Local News

Allegations Of Misused Money Lead To Investigation Of State Agency

Posted May 9, 2003 10:30 a.m. EDT

— The

State Auditor

has collided with the state's long arm of the law.

Allegations of misused taxpayer money led investigators to an agency inside

Crime Control and Public Safety.

Instead of fraud, they found a misunderstanding inside a unique state department.

The State Auditor launched an investigation into

Law Enforcement Support Services

when someone complained that LESS employees were filling up personal vehicles at state expense. It turns out those vehicles were undercover cars for drug buys.

"The answer is we haven't done anything wrong," LESS director Neil Woodcock said. "We didn't intend to do anything wrong. We're not going to do anything wrong."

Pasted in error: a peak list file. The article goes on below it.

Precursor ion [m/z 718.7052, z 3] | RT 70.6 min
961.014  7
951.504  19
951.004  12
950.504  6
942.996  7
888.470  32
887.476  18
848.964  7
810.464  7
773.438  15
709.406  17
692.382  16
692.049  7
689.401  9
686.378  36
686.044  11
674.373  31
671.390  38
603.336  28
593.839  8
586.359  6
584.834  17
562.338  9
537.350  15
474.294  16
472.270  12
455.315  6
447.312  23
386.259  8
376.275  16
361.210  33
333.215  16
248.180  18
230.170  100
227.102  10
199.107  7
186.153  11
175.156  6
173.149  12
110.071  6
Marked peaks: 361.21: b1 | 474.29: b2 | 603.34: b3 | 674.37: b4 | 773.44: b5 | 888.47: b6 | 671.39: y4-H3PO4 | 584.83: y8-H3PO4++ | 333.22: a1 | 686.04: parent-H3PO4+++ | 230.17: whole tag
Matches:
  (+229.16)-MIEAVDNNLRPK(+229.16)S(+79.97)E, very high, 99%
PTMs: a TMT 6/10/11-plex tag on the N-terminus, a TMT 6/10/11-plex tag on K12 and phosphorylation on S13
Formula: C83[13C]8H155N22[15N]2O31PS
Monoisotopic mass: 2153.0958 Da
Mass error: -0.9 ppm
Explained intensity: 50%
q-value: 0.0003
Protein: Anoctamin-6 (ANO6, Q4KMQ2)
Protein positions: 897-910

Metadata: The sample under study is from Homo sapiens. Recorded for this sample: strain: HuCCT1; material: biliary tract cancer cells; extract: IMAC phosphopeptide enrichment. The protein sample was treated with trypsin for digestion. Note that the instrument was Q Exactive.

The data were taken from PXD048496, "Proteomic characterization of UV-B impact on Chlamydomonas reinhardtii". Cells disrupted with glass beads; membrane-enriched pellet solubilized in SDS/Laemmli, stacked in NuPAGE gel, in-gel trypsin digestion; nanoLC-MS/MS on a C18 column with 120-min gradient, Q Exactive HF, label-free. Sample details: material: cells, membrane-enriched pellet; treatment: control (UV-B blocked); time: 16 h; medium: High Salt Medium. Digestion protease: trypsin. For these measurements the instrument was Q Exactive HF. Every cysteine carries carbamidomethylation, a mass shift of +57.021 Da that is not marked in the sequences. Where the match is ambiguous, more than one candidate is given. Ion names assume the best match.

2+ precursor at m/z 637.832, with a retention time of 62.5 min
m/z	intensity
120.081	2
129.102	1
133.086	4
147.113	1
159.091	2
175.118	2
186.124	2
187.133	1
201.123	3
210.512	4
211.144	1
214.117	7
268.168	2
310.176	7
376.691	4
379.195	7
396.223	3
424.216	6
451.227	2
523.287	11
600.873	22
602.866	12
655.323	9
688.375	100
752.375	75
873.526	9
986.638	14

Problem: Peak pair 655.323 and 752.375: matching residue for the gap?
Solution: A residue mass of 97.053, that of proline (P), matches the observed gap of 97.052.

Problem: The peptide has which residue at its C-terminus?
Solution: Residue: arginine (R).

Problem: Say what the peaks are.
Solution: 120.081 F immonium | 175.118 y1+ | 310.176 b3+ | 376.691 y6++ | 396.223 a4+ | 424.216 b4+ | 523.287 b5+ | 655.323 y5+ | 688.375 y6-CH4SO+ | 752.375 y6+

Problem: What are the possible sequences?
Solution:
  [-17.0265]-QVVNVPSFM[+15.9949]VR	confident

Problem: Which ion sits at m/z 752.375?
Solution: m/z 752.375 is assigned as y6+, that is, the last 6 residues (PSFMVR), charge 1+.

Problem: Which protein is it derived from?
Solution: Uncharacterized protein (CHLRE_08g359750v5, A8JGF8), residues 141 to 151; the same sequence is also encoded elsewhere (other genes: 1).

The auditor did question why LESS employees took the vehicles home without documenting mileage or paying commuter fees, as other state workers are required to do.

Woodcock said his department finds excess military equipment and vehicles and distributes them to law enforcement across the state. He said he asked his employees to drive the cars home to test their worthiness for police.

"We do not feel at all that there was any willful violation of the statutes," Auditor Ralph Campbell said. "It just ended up being one of the areas that is a gray area."

It's a gray area because these are federal, not state-owned, cars.

Woodcock also defended his personal use of a loaded Ford Excursion because, under the Homeland Security Act, he's on call 24 hours a day. In the event of a terrorist attack, LESS could be called upon to load up emergency supplies in the trucks and respond.

"I'm ready to go," Woodcock said.

Despite the gray area, Woodcock said LESS will answer the auditor's call for accountability.

Woodcock said his agency has agreed to create a framework to better document use of their federal vehicles. He may also have to start paying commuter fees for his Excursion.